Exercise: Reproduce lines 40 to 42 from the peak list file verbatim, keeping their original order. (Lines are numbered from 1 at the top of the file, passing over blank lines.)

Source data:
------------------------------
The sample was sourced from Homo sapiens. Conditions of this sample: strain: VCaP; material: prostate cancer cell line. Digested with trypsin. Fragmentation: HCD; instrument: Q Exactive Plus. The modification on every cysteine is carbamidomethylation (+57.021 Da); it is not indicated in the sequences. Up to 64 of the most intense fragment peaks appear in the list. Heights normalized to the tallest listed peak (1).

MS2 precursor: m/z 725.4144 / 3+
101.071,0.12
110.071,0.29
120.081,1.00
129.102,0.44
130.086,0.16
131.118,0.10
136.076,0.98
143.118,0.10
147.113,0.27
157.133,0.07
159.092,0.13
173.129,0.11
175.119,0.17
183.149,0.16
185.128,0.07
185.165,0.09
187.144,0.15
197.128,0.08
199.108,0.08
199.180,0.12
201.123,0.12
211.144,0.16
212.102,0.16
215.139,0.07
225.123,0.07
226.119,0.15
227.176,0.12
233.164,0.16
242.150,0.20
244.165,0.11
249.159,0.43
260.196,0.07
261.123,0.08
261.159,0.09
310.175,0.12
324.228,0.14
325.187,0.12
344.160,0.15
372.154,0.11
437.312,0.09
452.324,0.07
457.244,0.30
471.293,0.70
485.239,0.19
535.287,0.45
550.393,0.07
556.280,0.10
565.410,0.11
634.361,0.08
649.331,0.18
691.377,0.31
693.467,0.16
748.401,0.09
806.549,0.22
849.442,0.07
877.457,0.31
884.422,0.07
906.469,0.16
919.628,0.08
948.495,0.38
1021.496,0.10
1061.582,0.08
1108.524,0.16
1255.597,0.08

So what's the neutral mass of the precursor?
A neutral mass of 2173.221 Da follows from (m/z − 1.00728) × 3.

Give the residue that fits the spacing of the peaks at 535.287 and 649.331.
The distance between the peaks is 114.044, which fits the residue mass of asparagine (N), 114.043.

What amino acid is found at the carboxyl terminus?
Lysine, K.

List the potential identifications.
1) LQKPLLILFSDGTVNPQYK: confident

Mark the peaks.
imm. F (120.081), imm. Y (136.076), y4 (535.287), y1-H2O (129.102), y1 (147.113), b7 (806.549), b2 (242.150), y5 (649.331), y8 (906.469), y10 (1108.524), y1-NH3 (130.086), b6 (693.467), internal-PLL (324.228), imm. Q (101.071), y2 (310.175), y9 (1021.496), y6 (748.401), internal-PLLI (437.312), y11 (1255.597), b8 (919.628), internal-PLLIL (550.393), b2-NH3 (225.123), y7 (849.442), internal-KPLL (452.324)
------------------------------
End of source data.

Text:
344.160,0.15
372.154,0.11
437.312,0.09